True, a five-year-old boy in Paris shouldn’t be told too much about the Islamic State’s cruel and fanatic agenda. He also doesn’t need to know about the various measures the free world intends to enact to combat the plague of Islamic terrorism. Europe’s problem is that too many adults believe that flowers and candles are an effective tool against a fanatical ideology hell-bent on destroying Western civilization as we know it.

‘The only weapon against hate is reconciliation’

Even in staunchly secular France, the Christian notion of turning the other cheek seems alive and well. The sense that goodwill, compassion and human kindness can prevail against Islamic terrorism — call it a new kind of appeasement — can be felt across the continent.

“You cannot defeat terrorism by coming to resemble it,” columnist Jakob Augstein opined on Spiegel Online, the largest news portal in Europe. “That’s the problem with the ‘war on terror’: Whoever wages it has already lost it. The only weapon against hate is reconciliation.”

This doesn’t mean being naïve, Augstein added. But the draconian measures to fight terrorism proposed by French President Francois Hollande — more weapons, more surveillance, more limitations to civil liberties — violate Western values and haven’t worked in the past, he argued. You can’t protect our values by trampling on them, he insisted. “Everybody can make war,” he wrote, but have you tried “love”? (Yes, he actually used that word to make his case.)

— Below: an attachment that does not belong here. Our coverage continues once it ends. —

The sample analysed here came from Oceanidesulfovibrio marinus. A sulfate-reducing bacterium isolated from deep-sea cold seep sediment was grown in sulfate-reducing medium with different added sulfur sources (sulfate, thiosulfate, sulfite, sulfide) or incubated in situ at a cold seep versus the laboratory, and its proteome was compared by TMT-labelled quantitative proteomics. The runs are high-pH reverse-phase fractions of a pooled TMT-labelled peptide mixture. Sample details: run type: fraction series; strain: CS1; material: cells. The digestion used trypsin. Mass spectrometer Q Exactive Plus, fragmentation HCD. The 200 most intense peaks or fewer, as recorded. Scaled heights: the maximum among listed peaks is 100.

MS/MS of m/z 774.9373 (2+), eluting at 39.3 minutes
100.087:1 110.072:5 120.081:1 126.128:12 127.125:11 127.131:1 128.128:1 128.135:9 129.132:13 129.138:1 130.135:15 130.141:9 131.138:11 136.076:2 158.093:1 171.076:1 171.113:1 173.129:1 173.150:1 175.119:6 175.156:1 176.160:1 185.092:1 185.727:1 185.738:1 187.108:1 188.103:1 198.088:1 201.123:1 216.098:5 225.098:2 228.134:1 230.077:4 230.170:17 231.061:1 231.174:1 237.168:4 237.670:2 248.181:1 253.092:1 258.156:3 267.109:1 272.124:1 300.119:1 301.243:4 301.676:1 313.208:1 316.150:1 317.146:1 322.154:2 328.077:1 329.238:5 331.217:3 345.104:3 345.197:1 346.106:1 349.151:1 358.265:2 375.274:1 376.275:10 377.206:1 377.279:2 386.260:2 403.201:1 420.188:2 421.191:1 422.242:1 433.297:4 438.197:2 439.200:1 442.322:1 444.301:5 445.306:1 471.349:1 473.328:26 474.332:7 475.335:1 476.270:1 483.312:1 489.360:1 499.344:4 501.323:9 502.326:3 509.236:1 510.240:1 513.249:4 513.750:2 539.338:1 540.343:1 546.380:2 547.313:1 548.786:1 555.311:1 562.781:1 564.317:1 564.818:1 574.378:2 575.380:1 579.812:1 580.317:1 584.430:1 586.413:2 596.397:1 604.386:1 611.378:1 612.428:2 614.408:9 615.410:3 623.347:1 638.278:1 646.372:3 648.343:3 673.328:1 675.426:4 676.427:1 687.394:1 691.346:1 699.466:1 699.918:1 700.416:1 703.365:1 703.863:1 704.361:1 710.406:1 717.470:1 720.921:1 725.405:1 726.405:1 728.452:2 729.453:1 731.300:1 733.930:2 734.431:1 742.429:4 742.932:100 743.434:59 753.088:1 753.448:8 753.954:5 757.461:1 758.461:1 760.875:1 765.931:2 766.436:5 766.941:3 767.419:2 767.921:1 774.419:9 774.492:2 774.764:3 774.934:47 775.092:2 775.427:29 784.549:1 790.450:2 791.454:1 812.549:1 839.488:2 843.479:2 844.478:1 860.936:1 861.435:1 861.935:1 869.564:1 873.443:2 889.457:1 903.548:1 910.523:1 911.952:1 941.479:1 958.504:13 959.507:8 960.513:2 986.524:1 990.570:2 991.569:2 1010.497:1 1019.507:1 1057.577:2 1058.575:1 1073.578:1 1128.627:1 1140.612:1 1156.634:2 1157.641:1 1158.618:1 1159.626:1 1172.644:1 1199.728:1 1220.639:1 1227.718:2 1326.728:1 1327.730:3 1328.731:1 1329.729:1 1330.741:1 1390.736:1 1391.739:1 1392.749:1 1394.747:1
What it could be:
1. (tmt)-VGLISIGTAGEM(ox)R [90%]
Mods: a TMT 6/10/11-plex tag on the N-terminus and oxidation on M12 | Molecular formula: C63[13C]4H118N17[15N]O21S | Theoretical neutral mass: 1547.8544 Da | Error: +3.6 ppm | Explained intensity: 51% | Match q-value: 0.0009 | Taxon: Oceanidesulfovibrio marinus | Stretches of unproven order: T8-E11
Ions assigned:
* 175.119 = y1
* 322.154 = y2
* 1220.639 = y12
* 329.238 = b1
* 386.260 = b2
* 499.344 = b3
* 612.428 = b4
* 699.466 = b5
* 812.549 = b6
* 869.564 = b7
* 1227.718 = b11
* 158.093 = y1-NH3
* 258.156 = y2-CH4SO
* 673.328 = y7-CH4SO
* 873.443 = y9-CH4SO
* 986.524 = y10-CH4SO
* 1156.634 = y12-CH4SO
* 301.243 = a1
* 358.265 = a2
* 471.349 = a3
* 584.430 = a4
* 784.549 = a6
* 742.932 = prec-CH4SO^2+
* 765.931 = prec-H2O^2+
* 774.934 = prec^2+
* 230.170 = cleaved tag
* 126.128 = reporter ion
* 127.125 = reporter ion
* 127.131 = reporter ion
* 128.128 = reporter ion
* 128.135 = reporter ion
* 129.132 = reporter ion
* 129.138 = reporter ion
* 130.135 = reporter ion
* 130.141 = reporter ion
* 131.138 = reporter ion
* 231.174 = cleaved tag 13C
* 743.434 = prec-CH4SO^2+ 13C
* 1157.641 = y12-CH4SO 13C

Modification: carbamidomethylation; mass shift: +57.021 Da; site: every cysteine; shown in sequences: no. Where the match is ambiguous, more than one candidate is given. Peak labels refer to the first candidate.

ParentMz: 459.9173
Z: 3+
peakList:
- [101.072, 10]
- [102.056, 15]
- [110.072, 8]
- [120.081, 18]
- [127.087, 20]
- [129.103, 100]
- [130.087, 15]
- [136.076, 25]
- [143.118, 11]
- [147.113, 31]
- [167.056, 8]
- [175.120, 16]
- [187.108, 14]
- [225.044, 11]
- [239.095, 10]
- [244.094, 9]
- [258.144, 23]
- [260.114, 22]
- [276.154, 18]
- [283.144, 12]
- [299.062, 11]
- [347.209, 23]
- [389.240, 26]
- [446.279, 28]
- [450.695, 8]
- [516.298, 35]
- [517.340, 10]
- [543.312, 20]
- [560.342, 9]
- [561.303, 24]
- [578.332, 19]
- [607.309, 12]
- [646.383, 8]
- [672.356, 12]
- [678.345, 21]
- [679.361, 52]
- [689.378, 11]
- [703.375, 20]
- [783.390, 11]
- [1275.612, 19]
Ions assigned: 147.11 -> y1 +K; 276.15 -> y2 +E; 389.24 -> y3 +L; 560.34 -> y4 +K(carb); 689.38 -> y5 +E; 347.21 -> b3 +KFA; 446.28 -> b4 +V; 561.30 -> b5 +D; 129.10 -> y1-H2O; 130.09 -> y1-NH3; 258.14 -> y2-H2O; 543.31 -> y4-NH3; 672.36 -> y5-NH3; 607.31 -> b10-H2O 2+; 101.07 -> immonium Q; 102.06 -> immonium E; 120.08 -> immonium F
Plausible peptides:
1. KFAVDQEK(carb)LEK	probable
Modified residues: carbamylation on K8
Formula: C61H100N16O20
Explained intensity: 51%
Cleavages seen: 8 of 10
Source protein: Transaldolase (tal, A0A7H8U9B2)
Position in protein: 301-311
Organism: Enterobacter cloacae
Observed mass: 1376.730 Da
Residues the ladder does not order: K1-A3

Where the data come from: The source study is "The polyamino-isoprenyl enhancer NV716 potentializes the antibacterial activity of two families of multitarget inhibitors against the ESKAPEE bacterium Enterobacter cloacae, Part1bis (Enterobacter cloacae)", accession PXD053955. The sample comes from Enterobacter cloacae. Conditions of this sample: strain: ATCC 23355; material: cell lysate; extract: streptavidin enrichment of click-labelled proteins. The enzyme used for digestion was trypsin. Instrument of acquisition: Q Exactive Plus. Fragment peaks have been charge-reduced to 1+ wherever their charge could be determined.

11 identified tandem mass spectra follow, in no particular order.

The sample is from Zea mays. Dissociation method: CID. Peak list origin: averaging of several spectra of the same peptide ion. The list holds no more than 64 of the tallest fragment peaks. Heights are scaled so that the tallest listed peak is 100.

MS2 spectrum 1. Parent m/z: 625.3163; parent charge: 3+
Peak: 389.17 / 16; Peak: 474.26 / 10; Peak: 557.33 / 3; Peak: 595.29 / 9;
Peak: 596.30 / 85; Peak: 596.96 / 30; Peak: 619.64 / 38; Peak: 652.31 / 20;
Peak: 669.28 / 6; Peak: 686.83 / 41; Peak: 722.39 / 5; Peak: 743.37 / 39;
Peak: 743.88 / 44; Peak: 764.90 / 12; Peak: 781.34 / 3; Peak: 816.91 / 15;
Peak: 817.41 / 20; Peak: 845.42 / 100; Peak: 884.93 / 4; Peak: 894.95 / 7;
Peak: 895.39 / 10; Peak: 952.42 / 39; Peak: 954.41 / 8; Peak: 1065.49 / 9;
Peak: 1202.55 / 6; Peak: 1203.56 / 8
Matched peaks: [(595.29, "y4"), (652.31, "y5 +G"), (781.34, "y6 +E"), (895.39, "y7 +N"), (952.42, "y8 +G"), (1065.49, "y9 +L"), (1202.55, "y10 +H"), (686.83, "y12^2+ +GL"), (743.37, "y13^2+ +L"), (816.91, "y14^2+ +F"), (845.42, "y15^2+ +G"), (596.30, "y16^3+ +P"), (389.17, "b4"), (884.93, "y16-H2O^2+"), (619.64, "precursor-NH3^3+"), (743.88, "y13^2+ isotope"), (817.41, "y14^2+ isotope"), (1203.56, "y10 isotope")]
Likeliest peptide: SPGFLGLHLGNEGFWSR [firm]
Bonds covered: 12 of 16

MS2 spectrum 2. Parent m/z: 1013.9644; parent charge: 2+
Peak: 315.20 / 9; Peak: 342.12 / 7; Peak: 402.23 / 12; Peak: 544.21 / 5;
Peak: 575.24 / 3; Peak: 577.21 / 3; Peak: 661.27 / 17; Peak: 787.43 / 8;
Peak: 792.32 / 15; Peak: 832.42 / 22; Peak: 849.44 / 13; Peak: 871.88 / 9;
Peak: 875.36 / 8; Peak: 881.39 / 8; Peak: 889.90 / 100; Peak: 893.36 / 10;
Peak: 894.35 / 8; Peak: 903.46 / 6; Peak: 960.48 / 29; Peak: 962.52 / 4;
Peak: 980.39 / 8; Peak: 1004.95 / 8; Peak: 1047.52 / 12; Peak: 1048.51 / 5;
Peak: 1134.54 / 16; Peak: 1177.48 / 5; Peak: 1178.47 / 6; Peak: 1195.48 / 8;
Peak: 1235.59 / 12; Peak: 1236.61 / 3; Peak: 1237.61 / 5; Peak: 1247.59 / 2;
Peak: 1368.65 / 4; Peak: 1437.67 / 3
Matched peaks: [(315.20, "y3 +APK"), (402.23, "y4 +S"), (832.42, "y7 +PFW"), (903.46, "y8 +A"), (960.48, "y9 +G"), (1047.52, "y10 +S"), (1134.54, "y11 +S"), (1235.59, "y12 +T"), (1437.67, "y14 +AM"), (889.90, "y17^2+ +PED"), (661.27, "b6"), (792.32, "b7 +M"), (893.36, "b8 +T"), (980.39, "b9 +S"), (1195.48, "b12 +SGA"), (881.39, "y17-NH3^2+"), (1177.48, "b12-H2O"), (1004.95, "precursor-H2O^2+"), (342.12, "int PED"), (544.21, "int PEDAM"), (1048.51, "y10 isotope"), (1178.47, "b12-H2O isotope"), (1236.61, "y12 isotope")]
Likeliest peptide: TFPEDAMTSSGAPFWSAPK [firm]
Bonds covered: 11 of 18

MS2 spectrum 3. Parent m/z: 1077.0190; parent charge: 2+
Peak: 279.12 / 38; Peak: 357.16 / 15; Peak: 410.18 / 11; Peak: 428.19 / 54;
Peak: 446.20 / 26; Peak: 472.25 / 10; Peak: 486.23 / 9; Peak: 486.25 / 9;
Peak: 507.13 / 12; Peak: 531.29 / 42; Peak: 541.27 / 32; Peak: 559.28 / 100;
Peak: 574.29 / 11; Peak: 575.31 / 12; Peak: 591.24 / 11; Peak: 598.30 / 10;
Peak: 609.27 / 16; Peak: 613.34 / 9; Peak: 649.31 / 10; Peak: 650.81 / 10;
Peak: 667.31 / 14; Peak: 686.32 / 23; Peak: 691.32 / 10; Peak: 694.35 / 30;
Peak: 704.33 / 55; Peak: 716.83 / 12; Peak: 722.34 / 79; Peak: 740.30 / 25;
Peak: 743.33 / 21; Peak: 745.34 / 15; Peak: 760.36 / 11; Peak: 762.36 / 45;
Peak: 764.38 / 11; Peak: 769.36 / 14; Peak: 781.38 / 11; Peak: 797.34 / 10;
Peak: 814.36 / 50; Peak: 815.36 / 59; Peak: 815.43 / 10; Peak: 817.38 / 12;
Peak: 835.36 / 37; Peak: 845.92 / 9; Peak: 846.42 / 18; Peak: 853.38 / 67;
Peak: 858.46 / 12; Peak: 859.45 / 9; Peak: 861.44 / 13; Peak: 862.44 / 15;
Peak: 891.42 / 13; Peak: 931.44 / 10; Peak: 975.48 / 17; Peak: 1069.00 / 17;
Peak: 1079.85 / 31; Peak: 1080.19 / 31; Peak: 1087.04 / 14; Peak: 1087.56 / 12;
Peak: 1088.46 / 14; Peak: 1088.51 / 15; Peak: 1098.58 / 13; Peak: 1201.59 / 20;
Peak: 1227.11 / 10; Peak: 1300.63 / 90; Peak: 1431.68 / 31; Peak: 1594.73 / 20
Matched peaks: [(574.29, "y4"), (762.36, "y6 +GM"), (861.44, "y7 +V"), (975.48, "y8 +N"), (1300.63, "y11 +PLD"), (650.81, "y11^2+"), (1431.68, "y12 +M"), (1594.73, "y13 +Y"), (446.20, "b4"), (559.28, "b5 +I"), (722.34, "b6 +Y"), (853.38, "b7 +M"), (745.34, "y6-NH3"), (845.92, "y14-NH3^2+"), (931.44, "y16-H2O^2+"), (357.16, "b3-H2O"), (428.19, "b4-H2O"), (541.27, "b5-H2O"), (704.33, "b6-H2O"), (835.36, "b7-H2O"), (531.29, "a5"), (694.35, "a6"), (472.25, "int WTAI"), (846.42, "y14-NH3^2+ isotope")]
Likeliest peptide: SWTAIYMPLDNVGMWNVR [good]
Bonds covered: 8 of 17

The best way to face down Islamic terrorism is by welcoming Muslim refugees in Europe, Augstein explained. “Never has the West caused a greater loss to Islamism than when it offered protection to Muslims suffering from war and terror. One can imagine how the IS henchmen were shocked by this disarming act of altruism.”

Many Israelis — nay, every Israeli — imagined quite a different response when they saw the growing stream of Muslim refugees making its way toward Europe. Living in close proximity to IS and facing the group’s bloodthirsty associates on a near-daily basis, Israelis likely imagined the terrorists laughing out loud as they realized that well-intended Europe had opened its borders and its hearts to the refugees without much concern about rotten apples among them.

Europe’s willingness to offer shelter to those who have lost everything is commendable. There is something admirable about people’s willingness to absorb masses of Muslim refugees, especially after some of their co-religionists committed a bloodbath in the capital of Western liberalism. But since Friday it can no longer be denied that Europe has a problem with Islamist terrorism, homegrown and imported. Compassion for those in need is warranted. But believing that benevolence to those seeking your annihilation will somehow melt away their resolve, is a deadly mistake.

“Love the foreigner for you yourselves were foreigners in Egypt,” Deuteronomy commands. But, suspecting that love and compassion won’t go very far in preventing jihadists from carrying out their murderous schemes — or worse, actually embolden them — Israelis can be forgiven for remembering another famous Jewish dictum: kabdehu v’hashdehu. Treat others with respect, but never let down your guard.